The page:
Charlene O’Hanlon and Rob Mason from Applause talk about how crowdsourced testing is a highly effective method for testing applications and its benefits to DevOps teams. The video is below followed by a transcript of the conversation.
O’Hanlon: Hey, everybody. Welcome back to TechStrong TV. I’m O’Hanlon, and I’m here now with Mason with Applause. Rob is a return to TechStrong TV. Rob, welcome back. So good to see you again.
Mason: Thank you, and thanks for having me on again.
O’Hanlon: All right, so we had a great conversation, what was it, a couple of months ago?
Mason: Yeah, a little while ago.
O’Hanlon: I think so. Yeah, yeah, so time flies when you’re having fun, I guess. But, at that point, I did invite you to come back on so we could talk about the topic of continuous testing, which I think is something that is gaining a lot of traction in the DevOps space, and it’s certainly garnering a lot of conversation. Sorry, not continuous testing, crowdsource testing. Oh my goodness, my brain this afternoon, what am I going to do? Sorry about that. Yes, crowdsource testing, and it, too, is something that a lot of DevOps teams or a lot of organizations are considering as an alternative, I guess, or maybe a complement to the way that they’re doing testing these days. You are the expert in the field, so I want to talk to you about it and kind of get a download, if you will, on crowdsource testing. What you’re seeing in the space right now, who’s talking about it and what organizations, how they could benefit from it?
Mason: Right. Thank you. Yeah, so Applause is the largest crowdsource testing company in the world. _____ [inaudible due to audio distortion] quality testing for some of the largest companies in the world, like Google, PayPal, Walmart, Amazon, Facebook, a lot of those different types of companies, and we do that digital quality testing by using a crowd. Applause actually started off as uTest about a decade ago, _____ the name uTest, so anyone could test. Basically, if you go to uTest.com, you sign up to become a tester. Today, that community is over 750,000 people from 233 different countries around the world, and they’re making money from testing products from the company, or the companies I mentioned before, as independent contractors. They bring their own computers, they decide what they work on, what they don’t work on, they bring their gear, they decide when they want to work.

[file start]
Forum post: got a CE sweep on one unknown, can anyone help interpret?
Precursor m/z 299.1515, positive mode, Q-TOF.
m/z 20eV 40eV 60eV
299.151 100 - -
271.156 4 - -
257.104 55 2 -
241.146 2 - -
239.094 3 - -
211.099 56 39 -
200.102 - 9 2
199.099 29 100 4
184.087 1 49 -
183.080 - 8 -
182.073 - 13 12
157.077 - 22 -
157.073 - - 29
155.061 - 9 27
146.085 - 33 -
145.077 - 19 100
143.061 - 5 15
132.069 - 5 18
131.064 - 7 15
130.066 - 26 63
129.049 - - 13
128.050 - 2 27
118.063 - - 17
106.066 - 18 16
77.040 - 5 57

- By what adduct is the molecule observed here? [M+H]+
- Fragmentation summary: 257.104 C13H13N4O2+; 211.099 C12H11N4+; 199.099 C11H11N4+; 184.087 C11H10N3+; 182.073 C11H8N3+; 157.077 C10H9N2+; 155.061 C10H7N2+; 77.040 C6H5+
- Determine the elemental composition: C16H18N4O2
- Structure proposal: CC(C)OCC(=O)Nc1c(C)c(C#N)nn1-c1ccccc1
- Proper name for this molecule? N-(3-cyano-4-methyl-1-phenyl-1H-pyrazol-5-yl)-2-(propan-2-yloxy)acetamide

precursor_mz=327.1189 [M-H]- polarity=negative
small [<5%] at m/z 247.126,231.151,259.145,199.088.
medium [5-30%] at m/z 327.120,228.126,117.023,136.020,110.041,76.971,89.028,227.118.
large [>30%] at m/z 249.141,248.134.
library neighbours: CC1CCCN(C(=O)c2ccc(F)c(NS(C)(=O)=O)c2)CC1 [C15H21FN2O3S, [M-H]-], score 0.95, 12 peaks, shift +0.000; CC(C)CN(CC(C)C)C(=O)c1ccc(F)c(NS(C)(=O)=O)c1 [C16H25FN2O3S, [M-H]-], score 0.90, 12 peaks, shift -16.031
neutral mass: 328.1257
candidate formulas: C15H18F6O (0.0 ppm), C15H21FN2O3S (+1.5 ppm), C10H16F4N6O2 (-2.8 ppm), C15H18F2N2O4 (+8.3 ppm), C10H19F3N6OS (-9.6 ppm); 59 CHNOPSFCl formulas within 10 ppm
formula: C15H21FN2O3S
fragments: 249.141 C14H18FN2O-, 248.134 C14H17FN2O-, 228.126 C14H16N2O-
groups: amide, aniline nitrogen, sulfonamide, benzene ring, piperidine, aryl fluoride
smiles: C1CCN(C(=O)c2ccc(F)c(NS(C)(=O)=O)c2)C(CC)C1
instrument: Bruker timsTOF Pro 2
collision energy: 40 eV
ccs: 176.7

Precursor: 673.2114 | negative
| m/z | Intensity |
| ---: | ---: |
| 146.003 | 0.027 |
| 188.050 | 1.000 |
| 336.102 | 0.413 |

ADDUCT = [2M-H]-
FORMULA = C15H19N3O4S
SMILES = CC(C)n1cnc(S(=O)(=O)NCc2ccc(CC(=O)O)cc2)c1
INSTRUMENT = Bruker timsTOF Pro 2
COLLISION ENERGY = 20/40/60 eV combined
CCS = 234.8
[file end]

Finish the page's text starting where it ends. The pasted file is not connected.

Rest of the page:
You start off by going to uTest.com, you sign up, and then we put you through all sorts of training. We have what we call uTest Academy, lots of great videos, training courses. It’s all free. You don’t have to pay anything for it. Joining the community is free. Once you join the community, you start to level up your skills as a tester, and you become better and better at writing great bug reports, with _____ the attachments, the steps to reproduce them, learn now to execute test cases, how to do payment testing or accessibility testing. We train you on all sorts of things around testing because we know there are not enough tests going on. We know there is not enough quality in our products today. It could always be better, and so ‒
O’Hanlon: Yeah ‒
Mason: Go ahead.
O’Hanlon: No, no, you go ahead.
Mason: I mean, with how fast the technology landscape is changing, you guys see it firsthand every day, it’s very easy to switch from one bank to another or from one app to another, and so it’s very important that that first experience is first class. More and more big brands are very much aware and very in tune with those first experiences and the ongoing experience of their users, so we use a very large community of real people in the real world, around the world, every country you can imagine. You know, 233 countries, as I mentioned. They level up over time to become more and more expertise. As they progress in their learning and participation, they get invited into more projects, so they get opened up to more ability to earn money, basically. When they tell us ‒ voluntarily, of course ‒ about themselves more, what devices they have, do they have an iOS device, android device, what kind of laptop they have, they get invited to more projects.
The more they tell us, the more that we can match them to projects. We use machine learning algorithms to match testers to projects based on past experience, so we’ve got a data science team, and machine learning algorithms that match based on performance. It’s not based on demographics or race or ethnicity, it’s all based on what you can do, and what you can do is behind a screen. The machines don’t know. It’s based on did you turn up on time for the project, did you execute ‒